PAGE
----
Ed. Note: MAD Magazine marks its 50th anniversary this yearan amazing achievement for any magazine. But the bible of smartass adolescents has undergone several changes in recent years: First, a switch to better paper stock and color ink (not a tragedy in itself, but there was something about that pulp paper and the black & white graphics that gave MAD an underground feel); second, and more devastating, the inclusion of paid advertising. Original publisher/godfather William M. Gaines was proud of the fact that his satiric rag was beholden to no one, and even after being absorbed by the Time-Warner empire through a chain of acquisitions, he zealously defended MAD's ad-free format. Truly, that was a radical move in publishing, but it was worth the freedom to mock anything. Perhaps there was little choice in the decision to start selling ads; perhaps that was the price the editors had to pay to continue publishing. But MAD simply isn't the same: The magazine that so fervently skewered modern marketing for 50 years now must print the same hype-ridden ads as every other rag. Pity.This story was written before those changes occurred, but co-editor Nick Meglin discusses how the changing readership was affecting MAD. For even more MADness, read this extended Q&A with Meglin.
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To hell with Dick & Jane.
Sure, the cuddly twosome have seen a resurgence of interest lately, with museum exhibits and scholarly books detailing their influence on young minds over several generations. But how much meaning can you really extract from "See Dick Run." And do we all truly have those pithy messages imprinted on our cerebellums?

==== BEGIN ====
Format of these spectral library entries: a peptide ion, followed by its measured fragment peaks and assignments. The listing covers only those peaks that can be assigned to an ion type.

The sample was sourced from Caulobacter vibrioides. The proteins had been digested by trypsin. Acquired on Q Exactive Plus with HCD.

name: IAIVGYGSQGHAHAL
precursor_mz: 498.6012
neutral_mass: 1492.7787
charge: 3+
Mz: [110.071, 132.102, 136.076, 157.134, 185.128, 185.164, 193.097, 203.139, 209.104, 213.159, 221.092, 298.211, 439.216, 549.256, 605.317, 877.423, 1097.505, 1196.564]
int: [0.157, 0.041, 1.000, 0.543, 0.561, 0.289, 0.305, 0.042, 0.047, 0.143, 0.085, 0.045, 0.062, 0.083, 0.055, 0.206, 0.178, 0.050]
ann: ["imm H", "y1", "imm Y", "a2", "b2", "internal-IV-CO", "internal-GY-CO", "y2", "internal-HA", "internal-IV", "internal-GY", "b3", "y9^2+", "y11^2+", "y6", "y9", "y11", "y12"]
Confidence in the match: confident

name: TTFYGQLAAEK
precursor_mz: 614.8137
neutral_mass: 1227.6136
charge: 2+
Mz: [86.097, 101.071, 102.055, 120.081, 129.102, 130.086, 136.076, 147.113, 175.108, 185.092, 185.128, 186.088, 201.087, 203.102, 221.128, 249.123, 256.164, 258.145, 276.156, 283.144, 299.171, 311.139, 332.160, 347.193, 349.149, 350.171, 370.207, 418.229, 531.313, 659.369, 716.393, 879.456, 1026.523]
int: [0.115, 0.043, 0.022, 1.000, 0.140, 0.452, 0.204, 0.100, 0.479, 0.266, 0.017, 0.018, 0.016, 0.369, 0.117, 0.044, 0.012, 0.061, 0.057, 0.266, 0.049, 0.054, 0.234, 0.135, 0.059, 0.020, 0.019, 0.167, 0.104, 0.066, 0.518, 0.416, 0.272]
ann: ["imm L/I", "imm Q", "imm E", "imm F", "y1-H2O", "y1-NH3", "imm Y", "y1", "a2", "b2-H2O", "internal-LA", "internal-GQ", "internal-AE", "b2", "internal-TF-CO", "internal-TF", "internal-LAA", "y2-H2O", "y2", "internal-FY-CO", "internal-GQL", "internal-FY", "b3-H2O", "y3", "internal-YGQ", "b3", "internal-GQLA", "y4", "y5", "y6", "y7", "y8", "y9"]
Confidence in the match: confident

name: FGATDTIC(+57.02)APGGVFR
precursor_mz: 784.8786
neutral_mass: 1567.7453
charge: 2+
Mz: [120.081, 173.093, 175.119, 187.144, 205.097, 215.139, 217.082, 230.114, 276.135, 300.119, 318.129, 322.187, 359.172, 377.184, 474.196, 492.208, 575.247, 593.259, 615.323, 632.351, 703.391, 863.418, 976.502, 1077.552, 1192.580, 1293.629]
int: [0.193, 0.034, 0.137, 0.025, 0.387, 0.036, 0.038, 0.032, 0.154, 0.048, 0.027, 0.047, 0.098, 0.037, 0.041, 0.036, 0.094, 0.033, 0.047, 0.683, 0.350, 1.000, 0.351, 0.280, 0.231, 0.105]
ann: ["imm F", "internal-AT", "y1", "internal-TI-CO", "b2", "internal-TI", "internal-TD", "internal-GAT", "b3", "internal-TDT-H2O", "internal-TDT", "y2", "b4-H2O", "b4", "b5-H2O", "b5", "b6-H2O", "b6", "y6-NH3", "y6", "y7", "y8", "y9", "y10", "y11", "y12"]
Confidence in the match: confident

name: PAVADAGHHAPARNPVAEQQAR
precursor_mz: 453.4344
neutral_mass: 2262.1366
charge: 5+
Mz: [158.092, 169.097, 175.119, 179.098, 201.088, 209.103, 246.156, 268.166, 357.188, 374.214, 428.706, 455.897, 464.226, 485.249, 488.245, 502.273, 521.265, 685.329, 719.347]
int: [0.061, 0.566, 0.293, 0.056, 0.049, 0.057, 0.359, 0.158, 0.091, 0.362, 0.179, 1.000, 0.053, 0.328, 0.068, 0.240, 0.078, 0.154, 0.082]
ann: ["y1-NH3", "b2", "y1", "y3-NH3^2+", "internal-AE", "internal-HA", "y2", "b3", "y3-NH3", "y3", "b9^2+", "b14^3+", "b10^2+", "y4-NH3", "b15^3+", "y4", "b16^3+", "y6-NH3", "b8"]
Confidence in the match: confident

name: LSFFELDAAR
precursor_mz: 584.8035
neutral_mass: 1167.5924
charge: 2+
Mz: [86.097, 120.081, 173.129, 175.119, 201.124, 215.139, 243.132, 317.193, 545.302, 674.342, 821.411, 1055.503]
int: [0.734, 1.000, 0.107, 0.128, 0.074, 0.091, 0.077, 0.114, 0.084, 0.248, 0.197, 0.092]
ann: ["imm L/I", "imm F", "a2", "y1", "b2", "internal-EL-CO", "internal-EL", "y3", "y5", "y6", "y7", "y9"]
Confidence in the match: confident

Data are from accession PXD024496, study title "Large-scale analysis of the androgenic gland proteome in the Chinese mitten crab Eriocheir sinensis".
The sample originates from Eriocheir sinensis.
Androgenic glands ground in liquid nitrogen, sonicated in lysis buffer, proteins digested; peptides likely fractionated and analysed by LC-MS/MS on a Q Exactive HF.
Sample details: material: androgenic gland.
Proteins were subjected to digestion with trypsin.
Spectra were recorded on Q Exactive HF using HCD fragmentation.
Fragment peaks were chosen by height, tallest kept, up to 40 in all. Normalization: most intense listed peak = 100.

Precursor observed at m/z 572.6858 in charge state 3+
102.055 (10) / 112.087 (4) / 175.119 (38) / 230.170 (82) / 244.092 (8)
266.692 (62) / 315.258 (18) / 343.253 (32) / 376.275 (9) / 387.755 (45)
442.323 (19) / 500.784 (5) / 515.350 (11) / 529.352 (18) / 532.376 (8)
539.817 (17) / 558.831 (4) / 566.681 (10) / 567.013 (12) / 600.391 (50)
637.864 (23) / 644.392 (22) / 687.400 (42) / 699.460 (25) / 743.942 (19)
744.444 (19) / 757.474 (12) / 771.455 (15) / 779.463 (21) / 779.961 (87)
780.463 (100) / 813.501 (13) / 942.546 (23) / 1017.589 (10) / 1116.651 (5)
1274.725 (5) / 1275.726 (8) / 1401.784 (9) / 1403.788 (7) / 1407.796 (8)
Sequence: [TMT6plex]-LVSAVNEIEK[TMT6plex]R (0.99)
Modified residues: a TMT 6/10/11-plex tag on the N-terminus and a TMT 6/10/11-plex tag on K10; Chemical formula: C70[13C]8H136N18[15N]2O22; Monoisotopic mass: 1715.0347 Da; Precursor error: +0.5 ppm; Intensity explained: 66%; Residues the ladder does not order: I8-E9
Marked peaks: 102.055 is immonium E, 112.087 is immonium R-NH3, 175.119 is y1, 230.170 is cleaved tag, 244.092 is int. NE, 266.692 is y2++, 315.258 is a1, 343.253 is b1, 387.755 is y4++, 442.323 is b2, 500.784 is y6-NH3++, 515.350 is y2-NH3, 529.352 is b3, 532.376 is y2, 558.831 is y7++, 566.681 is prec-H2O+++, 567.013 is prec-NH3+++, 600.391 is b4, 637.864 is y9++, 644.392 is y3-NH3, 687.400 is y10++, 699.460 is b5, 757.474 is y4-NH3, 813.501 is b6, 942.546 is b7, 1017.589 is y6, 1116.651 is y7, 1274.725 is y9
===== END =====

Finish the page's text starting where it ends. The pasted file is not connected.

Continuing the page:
On the other hand, there's another publication celebrating an important milestone, one that also served as a primer for life's lessons. This particular periodical is still alive and well after 50 years. And there can be little doubt as to its influence on the lives of its readers; it has irreversibly warped the sensibilities of millions upon millions of minds, young and old.
The answer, of course, is MAD. Magazine, that is.
It has been the oracle of all knowledge for most males in the 12-14 age bracket, faithfully toted from class to class, shared among only the most trusted friends, studied and memorized. Upon its pages are emblazoned the secret dreams of every smartass adolescent: to make fun of everything. Movies, television shows, politicians, advertising, celebritiesall the authority figures of modern life are laid bare, hoisted on their own petards. If Dick & Jane indeed gave children the basics of courteous co-existence, then MAD presented the hard facts of adult life: beware of what people are trying to sell you. Cynical, maybe, but MAD's satirical message resonates throughout our adult lives.
As MAD marks its 50th anniversary, it's still as vital as everperhaps even more so as kids today are being constantly bombarded with media come-ons, even in their schools. But with its relatively recent inclusion of advertising, will MAD shirk its duty of lampooning corporate institutions? Worse, will its pages be left behind in a high-tech wave, with video games and computers stealing the allegiance of today's kids? Not if co-editor Nick Meglin and his usual gang of idiots can help it.
"The very fact that we've lasted over 40 years means that we're doing something right," says Meglin from his New York office. "And what we've done right is that we've never pandered, we've never condescended, we've never shot for a target audience. That's because we don't even know who they are."
in the world of publishing, is absolutely mad. But, according to Meglin,
the times are changing, and so too is MAD.